The Dronefather

This is the opening of an interesting article in this week’s print edition of The Economist. It’s about part of the story behind the USA’s adoption and widespread use of military drones:

Abe Karem created the robotic plane that transformed the way modern warfare is waged—and continues to pioneer other airborne innovations

“I WAS not the guy who put missiles on the Predator,” says Abe Karem, the aerospace engineer behind America’s most successful and most feared military drone. “I just wanted UAVs (unmanned aerial vehicles) to perform to the same standards of safety, reliability and performance as manned aircraft.”

When Mr Karem arrived in America from Israel in 1977, the Pentagon had almost given up on robotic planes. At the time its most promising UAV, the Aquila, needed 30 people to launch it, flew for just minutes at a time and crashed on average every 20 flight hours. “It was insanity itself,” says Mr Karem. “It was obvious to me they were going to crash because they had 30 people doing something that could be done better by three.”

Mr Karem founded a company, Leading Systems, in the garage of his Los Angeles home and began work on a drone that would ultimately transform the way America wages war. It was built in an intentionally low-tech manner, using plywood, home-made fibreglass and a two-stroke engine of the kind normally found in go-karts. “I wanted to prove that performance is largely a result of inspired design and highly optimised and integrated subsystems, not the application of the most advanced technology,” he says.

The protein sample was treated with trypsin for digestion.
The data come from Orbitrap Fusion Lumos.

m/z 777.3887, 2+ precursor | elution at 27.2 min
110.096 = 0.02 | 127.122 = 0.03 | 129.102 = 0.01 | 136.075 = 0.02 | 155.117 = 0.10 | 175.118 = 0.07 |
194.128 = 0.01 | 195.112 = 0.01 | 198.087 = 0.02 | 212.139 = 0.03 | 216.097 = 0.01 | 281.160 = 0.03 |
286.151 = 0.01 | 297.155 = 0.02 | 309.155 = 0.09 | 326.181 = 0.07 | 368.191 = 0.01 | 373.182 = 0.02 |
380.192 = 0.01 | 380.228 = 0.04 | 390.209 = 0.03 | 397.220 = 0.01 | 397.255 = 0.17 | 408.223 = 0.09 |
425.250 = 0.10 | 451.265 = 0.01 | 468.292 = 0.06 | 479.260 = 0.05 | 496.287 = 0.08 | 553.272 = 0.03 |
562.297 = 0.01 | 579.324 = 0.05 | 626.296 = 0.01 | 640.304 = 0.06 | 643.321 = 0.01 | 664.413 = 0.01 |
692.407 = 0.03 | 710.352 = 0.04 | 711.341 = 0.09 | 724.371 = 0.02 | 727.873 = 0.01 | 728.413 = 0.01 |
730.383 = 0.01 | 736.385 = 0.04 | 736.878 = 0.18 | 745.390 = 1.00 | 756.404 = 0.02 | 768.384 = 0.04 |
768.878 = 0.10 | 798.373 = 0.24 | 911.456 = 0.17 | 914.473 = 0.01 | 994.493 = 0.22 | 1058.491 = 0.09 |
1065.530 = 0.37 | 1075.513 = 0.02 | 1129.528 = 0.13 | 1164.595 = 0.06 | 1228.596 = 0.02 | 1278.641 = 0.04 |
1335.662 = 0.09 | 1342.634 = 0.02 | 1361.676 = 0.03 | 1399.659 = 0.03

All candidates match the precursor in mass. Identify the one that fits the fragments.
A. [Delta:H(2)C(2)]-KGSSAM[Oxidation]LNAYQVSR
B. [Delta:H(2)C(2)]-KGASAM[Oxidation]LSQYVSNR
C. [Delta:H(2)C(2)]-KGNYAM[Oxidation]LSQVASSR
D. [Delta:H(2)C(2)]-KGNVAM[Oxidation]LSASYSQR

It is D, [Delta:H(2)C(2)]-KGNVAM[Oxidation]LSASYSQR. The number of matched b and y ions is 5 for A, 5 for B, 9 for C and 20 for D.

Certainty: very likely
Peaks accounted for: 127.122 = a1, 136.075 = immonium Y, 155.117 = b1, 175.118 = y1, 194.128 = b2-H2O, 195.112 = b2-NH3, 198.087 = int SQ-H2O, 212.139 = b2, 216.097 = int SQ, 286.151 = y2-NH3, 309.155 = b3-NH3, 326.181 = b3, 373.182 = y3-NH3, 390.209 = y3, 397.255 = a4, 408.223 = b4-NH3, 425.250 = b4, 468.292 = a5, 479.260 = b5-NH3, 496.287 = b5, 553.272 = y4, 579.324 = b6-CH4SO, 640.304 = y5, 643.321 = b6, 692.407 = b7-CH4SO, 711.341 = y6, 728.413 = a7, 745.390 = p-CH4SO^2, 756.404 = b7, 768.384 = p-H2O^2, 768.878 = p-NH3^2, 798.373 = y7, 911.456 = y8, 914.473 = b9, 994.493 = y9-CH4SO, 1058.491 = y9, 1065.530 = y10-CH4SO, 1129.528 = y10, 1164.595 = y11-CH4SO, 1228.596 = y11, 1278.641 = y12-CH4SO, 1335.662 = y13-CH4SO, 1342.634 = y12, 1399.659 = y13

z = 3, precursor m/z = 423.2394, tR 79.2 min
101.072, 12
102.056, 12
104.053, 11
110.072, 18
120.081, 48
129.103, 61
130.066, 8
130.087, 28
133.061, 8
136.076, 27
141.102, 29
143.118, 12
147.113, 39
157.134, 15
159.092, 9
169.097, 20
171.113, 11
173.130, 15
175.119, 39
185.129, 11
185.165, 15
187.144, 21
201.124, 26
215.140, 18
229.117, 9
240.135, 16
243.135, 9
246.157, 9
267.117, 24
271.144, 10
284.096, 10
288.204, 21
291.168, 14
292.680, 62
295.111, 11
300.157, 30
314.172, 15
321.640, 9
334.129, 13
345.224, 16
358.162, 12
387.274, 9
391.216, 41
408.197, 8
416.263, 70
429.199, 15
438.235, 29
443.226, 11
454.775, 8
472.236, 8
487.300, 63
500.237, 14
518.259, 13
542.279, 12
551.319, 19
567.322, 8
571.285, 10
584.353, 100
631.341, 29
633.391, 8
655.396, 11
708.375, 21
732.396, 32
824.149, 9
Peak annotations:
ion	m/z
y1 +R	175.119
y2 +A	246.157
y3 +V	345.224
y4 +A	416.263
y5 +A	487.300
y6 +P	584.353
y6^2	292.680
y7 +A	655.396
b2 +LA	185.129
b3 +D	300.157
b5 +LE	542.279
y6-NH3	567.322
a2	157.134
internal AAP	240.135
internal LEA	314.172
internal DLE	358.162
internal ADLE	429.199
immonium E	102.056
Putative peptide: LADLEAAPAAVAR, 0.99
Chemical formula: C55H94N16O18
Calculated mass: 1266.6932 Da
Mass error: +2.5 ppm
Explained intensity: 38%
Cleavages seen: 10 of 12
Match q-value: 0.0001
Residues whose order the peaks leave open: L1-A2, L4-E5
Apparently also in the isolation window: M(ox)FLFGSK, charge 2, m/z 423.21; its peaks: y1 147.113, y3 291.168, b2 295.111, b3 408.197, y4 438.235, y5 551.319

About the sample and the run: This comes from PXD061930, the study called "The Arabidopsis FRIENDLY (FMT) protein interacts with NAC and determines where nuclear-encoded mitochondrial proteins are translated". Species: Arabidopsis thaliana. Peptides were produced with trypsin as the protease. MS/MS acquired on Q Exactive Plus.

Critically the drone, code-named Albatross, was developed by a handful of engineers, and operated by a team of just three. “Doing things with the absolute smallest team increases the chance that you’re not going to screw up,” says Mr Karem. “Nothing replaces highly talented people—white-hot passionate thinkers in love with doing challenging things.” After a flight test during which Albatross remained aloft for 56 hours, DARPA, the research arm of America’s armed forces, funded Mr Karem to scale it up into a more capable drone called Amber. It, in turn, evolved into the modern Predator.

An Israeli success story.

Unfortunately, I think the full article is behind a paywall. Karem was only one player, and although the article is a bit of a promotion of his perspective, there’s plenty to inform the interested reader. For example, his comments about – effectively – too many cooks spoiling the broth, ring oh so true.